StateWays - July/August 2015

StateWays is the only magazine exclusively covering the control state system within the beverage alcohol industry, with annual updates from liquor control commissions and alcohol control boards and yearly fiscal reporting from control jurisdictions

Issue link:

Contents of this Issue


Page 32 of 51

33 StateWays ■ ■ July/August 2015 quoise hue and the enticing aroma of jasmine. London No. 1 is produced in London under the direction of 8th generation Master Distiller Charles Maxwell. It is qua- druple-distilled in a copper pot still with a 13 botanical mix that includes juniper berries, orange peel and bergamot. For those who seriously appreciate the attraction of a traditional London Dry Gin, a small London micro-distillery has released Sipsmith V. J. O. P. (Very Junipery Over Proof ) London Dry Gin, a 115.4- proof homage to the juniper berry. To create the gin, master distiller Jared Brown fi rst mac- erates juniper berries up to 45 hours in neutral spirits. Before distillation, more juniper berries are added to the maceration to further concentrate its fl avor. The fi nal step takes place inside the still as the alcohol vapors pass through the botanical trays also containing juniper. The fi nished gin is exceedingly dry with a focused juniper nose and a brilliant piney, spicy and citrus palate. The family-owned fi rm of Duncan Taylor Scotch Whisky Ltd. lays down casks of single malts and single grain whiskies sourced from Scotland's most famous distilleries. Located in the Speyside, the independent bottler oversees one of the largest collections of vintage Scotch whisky and has slowly expanded into creating other ultra-premium, small batch spirits. After years in development, the company has introduced Indian Summer Saffron Infused Gin. This gin combines ten individually macerated botanicals, the most notable of which is saffron, the scarcest and most ex- pensive spice in the world. The steeped spirits are then redis- tilled in a traditional copper pot still and bottled at 92 proof. Its elevated proof helps the aromas and fl avors of the constituent botanicals to fully integrate. "When we set out to create our saffron-infused gin, we de- cided to only use the fi nest quality spices, which was why we se- lected Persian saffron," states Chairman Euan Shand. "We believe that using the highest grade of saffron, coupled with the other premium botanicals, helped us develop a unique, highly desirable gin that will be ap- preciated by spirit afi cionados everywhere." Finally, it's not how many botanicals are used to create a gin that counts, but how seam- lessly those botanicals meld together. As way of proof, Death's Door Gin is made with only three botanicals—corian- der, fennel seeds and wild juni- per berries. Master Distiller John Jeffery is clearly a man who subscribes to the concept that less is more. Before the third dis- tillation, the botanicals are placed in a chamber in the neck of the distillery's state-of-the-art still. "Our gin is highly distinctive in its three botanical blend," contends Brian Ellison, founder and president of Death's Door Distillery. "Using whole botanicals and vapor extraction, we are able to produce an exceptional spirit that has bright tradi- tional botanical notes without overpowering fl avors. Wiscon- sin-made from locally sourced botanicals, Death's Door is an All-American gin." ROBERT PLOTKIN is a judge at the San Fran- cisco World Spirits Competition and author of 16 books on bartending and beverage management including Secrets Revealed of America's Greatest Cocktails. He can be reached at or by e-mail at The resurgence of the cocktail has attracted smaller artisanal brands of gin to enter the marketplace. GIN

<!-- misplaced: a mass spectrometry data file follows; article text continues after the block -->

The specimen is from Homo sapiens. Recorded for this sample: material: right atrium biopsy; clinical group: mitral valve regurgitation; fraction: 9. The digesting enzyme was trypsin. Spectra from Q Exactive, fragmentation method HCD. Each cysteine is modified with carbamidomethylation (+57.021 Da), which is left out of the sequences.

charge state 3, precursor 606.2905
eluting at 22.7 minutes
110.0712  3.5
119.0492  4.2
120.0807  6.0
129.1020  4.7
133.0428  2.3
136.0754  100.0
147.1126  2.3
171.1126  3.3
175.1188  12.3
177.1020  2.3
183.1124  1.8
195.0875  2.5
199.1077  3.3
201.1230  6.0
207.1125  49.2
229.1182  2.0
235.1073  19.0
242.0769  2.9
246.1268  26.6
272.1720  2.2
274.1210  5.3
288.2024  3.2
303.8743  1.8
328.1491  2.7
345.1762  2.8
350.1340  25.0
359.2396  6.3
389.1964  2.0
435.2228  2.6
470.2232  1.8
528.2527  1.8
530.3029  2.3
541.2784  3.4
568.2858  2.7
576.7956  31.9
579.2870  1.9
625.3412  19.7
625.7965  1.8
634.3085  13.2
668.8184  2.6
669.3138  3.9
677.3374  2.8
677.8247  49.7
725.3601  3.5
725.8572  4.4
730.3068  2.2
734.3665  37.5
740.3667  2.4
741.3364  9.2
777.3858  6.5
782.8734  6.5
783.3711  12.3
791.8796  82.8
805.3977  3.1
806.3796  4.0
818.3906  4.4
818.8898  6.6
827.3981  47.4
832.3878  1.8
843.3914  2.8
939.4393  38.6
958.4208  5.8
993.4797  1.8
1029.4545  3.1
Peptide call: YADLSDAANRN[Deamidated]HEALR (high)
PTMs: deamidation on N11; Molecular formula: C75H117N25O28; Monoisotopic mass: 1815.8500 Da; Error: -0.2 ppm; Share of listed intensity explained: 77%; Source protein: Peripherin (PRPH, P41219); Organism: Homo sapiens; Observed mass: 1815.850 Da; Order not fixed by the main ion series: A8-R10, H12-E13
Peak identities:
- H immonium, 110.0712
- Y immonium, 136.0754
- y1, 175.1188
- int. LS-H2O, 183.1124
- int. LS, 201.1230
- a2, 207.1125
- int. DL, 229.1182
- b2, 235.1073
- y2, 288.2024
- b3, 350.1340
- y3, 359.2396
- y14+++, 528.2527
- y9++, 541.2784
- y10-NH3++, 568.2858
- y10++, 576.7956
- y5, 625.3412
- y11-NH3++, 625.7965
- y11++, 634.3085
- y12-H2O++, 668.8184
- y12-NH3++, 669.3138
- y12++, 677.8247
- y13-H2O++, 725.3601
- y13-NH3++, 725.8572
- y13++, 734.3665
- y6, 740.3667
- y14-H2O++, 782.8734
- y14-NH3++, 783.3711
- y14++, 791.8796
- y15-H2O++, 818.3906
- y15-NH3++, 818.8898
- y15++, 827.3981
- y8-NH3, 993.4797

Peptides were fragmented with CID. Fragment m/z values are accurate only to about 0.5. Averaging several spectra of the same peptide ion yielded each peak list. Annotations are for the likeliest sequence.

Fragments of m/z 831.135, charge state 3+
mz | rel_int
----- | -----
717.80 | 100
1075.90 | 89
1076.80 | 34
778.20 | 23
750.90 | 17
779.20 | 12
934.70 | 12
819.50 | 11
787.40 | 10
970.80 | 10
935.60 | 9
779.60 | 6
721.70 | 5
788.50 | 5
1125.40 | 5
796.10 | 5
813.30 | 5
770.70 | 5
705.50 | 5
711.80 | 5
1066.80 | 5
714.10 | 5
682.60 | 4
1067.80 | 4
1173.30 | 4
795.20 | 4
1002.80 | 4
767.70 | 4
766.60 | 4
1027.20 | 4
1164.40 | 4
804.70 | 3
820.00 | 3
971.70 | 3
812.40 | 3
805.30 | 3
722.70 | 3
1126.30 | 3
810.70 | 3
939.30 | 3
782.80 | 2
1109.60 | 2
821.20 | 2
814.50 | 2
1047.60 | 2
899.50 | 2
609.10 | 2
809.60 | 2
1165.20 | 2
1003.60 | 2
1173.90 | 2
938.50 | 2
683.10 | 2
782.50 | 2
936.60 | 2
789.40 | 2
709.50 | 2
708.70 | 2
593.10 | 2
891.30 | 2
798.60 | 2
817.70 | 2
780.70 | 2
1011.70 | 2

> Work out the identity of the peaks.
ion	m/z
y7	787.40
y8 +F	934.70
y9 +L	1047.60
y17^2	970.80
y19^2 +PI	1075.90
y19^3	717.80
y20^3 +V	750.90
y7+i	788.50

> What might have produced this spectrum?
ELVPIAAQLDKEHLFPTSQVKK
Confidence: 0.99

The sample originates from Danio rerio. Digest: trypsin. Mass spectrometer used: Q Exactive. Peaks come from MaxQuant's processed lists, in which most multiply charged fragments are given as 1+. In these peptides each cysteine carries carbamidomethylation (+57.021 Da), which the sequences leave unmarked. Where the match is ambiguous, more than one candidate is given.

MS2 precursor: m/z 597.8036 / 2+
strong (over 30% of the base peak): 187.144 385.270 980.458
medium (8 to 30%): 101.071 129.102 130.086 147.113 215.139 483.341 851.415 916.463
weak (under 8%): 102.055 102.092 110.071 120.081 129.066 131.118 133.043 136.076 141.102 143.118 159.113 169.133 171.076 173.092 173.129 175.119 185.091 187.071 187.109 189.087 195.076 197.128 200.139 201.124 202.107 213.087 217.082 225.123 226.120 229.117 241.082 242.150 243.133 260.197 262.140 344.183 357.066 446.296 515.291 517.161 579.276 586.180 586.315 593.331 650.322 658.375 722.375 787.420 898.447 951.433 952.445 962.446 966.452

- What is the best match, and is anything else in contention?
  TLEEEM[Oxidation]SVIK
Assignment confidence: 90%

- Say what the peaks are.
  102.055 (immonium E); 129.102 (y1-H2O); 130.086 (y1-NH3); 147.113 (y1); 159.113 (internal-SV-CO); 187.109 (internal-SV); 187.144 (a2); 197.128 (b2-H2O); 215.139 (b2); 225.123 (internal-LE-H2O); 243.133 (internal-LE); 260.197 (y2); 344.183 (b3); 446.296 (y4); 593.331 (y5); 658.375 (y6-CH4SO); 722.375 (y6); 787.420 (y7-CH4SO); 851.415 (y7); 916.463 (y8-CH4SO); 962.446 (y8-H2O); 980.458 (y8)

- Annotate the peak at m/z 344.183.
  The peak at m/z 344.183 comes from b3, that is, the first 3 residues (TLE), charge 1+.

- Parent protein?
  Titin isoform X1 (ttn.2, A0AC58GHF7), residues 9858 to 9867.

Articles in this issue

Links on this page

Archives of this issue

view archives of Stateways - StateWays - July/August 2015